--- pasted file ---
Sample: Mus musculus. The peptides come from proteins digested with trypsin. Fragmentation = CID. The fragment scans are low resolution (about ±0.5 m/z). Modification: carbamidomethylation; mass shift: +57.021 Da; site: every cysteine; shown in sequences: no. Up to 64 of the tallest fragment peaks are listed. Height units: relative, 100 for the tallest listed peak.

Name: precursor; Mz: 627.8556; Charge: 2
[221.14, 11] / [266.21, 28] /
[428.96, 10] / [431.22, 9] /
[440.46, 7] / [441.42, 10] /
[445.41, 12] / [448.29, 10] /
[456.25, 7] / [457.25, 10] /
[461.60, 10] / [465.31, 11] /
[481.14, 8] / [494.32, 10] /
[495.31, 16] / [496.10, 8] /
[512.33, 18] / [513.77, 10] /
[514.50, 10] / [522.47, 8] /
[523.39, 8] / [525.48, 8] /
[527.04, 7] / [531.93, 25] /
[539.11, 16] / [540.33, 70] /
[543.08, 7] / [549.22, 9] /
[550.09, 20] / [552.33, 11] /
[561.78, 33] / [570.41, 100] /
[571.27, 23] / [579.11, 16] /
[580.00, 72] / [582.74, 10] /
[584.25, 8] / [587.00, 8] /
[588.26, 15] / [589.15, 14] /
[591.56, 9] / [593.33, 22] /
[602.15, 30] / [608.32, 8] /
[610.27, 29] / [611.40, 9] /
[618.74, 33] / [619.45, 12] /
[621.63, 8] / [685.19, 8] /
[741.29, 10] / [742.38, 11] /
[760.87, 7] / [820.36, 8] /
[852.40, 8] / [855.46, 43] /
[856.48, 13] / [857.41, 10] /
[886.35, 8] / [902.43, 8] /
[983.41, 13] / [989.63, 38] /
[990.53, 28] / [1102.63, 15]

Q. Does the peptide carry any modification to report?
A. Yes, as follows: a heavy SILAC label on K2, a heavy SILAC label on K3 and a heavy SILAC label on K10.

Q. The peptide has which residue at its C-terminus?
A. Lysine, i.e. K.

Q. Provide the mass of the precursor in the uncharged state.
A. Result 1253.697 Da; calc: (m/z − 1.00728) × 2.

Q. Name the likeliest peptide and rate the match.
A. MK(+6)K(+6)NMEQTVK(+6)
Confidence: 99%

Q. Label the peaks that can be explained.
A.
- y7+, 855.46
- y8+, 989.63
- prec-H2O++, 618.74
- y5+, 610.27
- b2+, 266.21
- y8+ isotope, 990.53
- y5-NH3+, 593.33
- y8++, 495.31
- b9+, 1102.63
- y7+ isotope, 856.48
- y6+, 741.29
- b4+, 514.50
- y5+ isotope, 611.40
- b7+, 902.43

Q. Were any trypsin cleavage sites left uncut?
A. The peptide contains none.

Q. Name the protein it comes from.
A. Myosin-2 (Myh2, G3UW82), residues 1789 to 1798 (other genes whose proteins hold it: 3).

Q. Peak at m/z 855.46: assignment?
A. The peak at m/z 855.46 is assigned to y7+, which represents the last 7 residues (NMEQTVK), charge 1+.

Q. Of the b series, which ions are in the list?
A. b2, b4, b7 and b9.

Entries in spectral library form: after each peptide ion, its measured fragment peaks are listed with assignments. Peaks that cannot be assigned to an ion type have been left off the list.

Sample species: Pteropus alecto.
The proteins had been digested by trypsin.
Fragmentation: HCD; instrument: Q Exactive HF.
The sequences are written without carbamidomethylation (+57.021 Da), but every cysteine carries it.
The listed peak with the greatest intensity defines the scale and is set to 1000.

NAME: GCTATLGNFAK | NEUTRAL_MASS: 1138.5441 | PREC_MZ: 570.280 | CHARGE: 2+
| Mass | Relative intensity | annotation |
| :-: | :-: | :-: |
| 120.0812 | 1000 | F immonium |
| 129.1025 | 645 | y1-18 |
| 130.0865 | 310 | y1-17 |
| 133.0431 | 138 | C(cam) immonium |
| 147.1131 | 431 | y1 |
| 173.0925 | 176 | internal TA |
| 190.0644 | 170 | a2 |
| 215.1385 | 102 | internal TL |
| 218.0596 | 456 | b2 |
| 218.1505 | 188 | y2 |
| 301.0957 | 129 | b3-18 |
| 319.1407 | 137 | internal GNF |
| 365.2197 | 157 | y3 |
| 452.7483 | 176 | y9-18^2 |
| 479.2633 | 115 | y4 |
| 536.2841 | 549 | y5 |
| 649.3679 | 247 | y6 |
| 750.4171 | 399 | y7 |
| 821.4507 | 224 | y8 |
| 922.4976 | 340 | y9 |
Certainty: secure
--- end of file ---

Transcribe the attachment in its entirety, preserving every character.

Sample: Mus musculus. The peptides come from proteins digested with trypsin. Fragmentation = CID. The fragment scans are low resolution (about ±0.5 m/z). Modification: carbamidomethylation; mass shift: +57.021 Da; site: every cysteine; shown in sequences: no. Up to 64 of the tallest fragment peaks are listed. Height units: relative, 100 for the tallest listed peak.

Name: precursor; Mz: 627.8556; Charge: 2
[221.14, 11] / [266.21, 28] /
[428.96, 10] / [431.22, 9] /
[440.46, 7] / [441.42, 10] /
[445.41, 12] / [448.29, 10] /
[456.25, 7] / [457.25, 10] /
[461.60, 10] / [465.31, 11] /
[481.14, 8] / [494.32, 10] /
[495.31, 16] / [496.10, 8] /
[512.33, 18] / [513.77, 10] /
[514.50, 10] / [522.47, 8] /
[523.39, 8] / [525.48, 8] /
[527.04, 7] / [531.93, 25] /
[539.11, 16] / [540.33, 70] /
[543.08, 7] / [549.22, 9] /
[550.09, 20] / [552.33, 11] /
[561.78, 33] / [570.41, 100] /
[571.27, 23] / [579.11, 16] /
[580.00, 72] / [582.74, 10] /
[584.25, 8] / [587.00, 8] /
[588.26, 15] / [589.15, 14] /
[591.56, 9] / [593.33, 22] /
[602.15, 30] / [608.32, 8] /
[610.27, 29] / [611.40, 9] /
[618.74, 33] / [619.45, 12] /
[621.63, 8] / [685.19, 8] /
[741.29, 10] / [742.38, 11] /
[760.87, 7] / [820.36, 8] /
[852.40, 8] / [855.46, 43] /
[856.48, 13] / [857.41, 10] /
[886.35, 8] / [902.43, 8] /
[983.41, 13] / [989.63, 38] /
[990.53, 28] / [1102.63, 15]

Q. Does the peptide carry any modification to report?
A. Yes, as follows: a heavy SILAC label on K2, a heavy SILAC label on K3 and a heavy SILAC label on K10.

Q. The peptide has which residue at its C-terminus?
A. Lysine, i.e. K.

Q. Provide the mass of the precursor in the uncharged state.
A. Result 1253.697 Da; calc: (m/z − 1.00728) × 2.

Q. Name the likeliest peptide and rate the match.
A. MK(+6)K(+6)NMEQTVK(+6)
Confidence: 99%

Q. Label the peaks that can be explained.
A.
- y7+, 855.46
- y8+, 989.63
- prec-H2O++, 618.74
- y5+, 610.27
- b2+, 266.21
- y8+ isotope, 990.53
- y5-NH3+, 593.33
- y8++, 495.31
- b9+, 1102.63
- y7+ isotope, 856.48
- y6+, 741.29
- b4+, 514.50
- y5+ isotope, 611.40
- b7+, 902.43

Q. Were any trypsin cleavage sites left uncut?
A. The peptide contains none.

Q. Name the protein it comes from.
A. Myosin-2 (Myh2, G3UW82), residues 1789 to 1798 (other genes whose proteins hold it: 3).

Q. Peak at m/z 855.46: assignment?
A. The peak at m/z 855.46 is assigned to y7+, which represents the last 7 residues (NMEQTVK), charge 1+.

Q. Of the b series, which ions are in the list?
A. b2, b4, b7 and b9.

Entries in spectral library form: after each peptide ion, its measured fragment peaks are listed with assignments. Peaks that cannot be assigned to an ion type have been left off the list.

Sample species: Pteropus alecto.
The proteins had been digested by trypsin.
Fragmentation: HCD; instrument: Q Exactive HF.
The sequences are written without carbamidomethylation (+57.021 Da), but every cysteine carries it.
The listed peak with the greatest intensity defines the scale and is set to 1000.

NAME: GCTATLGNFAK | NEUTRAL_MASS: 1138.5441 | PREC_MZ: 570.280 | CHARGE: 2+
| Mass | Relative intensity | annotation |
| :-: | :-: | :-: |
| 120.0812 | 1000 | F immonium |
| 129.1025 | 645 | y1-18 |
| 130.0865 | 310 | y1-17 |
| 133.0431 | 138 | C(cam) immonium |
| 147.1131 | 431 | y1 |
| 173.0925 | 176 | internal TA |
| 190.0644 | 170 | a2 |
| 215.1385 | 102 | internal TL |
| 218.0596 | 456 | b2 |
| 218.1505 | 188 | y2 |
| 301.0957 | 129 | b3-18 |
| 319.1407 | 137 | internal GNF |
| 365.2197 | 157 | y3 |
| 452.7483 | 176 | y9-18^2 |
| 479.2633 | 115 | y4 |
| 536.2841 | 549 | y5 |
| 649.3679 | 247 | y6 |
| 750.4171 | 399 | y7 |
| 821.4507 | 224 | y8 |
| 922.4976 | 340 | y9 |
Certainty: secure